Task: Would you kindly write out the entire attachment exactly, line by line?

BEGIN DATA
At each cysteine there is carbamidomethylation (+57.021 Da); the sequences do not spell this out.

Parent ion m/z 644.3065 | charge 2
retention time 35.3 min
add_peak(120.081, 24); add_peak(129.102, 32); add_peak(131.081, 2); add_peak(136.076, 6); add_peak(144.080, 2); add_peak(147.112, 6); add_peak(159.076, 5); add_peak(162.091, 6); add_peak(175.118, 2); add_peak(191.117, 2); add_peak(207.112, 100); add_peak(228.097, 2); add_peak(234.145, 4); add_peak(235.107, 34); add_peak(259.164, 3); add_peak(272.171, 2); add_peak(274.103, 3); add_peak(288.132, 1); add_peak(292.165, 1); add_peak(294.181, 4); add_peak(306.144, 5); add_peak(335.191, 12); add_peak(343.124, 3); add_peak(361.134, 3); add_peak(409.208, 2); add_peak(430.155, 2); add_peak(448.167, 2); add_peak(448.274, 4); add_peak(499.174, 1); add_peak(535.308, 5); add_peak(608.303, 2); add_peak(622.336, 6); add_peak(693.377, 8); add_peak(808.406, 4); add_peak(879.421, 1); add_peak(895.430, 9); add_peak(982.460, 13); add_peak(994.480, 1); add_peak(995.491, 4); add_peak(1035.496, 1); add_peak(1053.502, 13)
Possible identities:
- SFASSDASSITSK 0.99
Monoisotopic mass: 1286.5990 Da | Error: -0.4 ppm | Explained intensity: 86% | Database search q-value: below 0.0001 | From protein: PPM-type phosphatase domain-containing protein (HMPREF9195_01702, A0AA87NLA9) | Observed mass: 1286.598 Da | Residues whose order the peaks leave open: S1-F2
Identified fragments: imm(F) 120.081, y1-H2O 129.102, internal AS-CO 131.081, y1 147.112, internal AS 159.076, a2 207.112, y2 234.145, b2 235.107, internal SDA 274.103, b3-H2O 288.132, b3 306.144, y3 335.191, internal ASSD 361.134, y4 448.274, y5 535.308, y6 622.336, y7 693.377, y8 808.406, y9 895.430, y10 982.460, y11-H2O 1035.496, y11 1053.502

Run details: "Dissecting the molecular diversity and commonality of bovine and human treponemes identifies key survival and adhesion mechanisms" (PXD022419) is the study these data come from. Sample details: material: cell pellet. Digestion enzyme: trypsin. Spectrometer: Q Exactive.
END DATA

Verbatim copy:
At each cysteine there is carbamidomethylation (+57.021 Da); the sequences do not spell this out.

Parent ion m/z 644.3065 | charge 2
retention time 35.3 min
add_peak(120.081, 24); add_peak(129.102, 32); add_peak(131.081, 2); add_peak(136.076, 6); add_peak(144.080, 2); add_peak(147.112, 6); add_peak(159.076, 5); add_peak(162.091, 6); add_peak(175.118, 2); add_peak(191.117, 2); add_peak(207.112, 100); add_peak(228.097, 2); add_peak(234.145, 4); add_peak(235.107, 34); add_peak(259.164, 3); add_peak(272.171, 2); add_peak(274.103, 3); add_peak(288.132, 1); add_peak(292.165, 1); add_peak(294.181, 4); add_peak(306.144, 5); add_peak(335.191, 12); add_peak(343.124, 3); add_peak(361.134, 3); add_peak(409.208, 2); add_peak(430.155, 2); add_peak(448.167, 2); add_peak(448.274, 4); add_peak(499.174, 1); add_peak(535.308, 5); add_peak(608.303, 2); add_peak(622.336, 6); add_peak(693.377, 8); add_peak(808.406, 4); add_peak(879.421, 1); add_peak(895.430, 9); add_peak(982.460, 13); add_peak(994.480, 1); add_peak(995.491, 4); add_peak(1035.496, 1); add_peak(1053.502, 13)
Possible identities:
- SFASSDASSITSK 0.99
Monoisotopic mass: 1286.5990 Da | Error: -0.4 ppm | Explained intensity: 86% | Database search q-value: below 0.0001 | From protein: PPM-type phosphatase domain-containing protein (HMPREF9195_01702, A0AA87NLA9) | Observed mass: 1286.598 Da | Residues whose order the peaks leave open: S1-F2
Identified fragments: imm(F) 120.081, y1-H2O 129.102, internal AS-CO 131.081, y1 147.112, internal AS 159.076, a2 207.112, y2 234.145, b2 235.107, internal SDA 274.103, b3-H2O 288.132, b3 306.144, y3 335.191, internal ASSD 361.134, y4 448.274, y5 535.308, y6 622.336, y7 693.377, y8 808.406, y9 895.430, y10 982.460, y11-H2O 1035.496, y11 1053.502

Run details: "Dissecting the molecular diversity and commonality of bovine and human treponemes identifies key survival and adhesion mechanisms" (PXD022419) is the study these data come from. Sample details: material: cell pellet. Digestion enzyme: trypsin. Spectrometer: Q Exactive.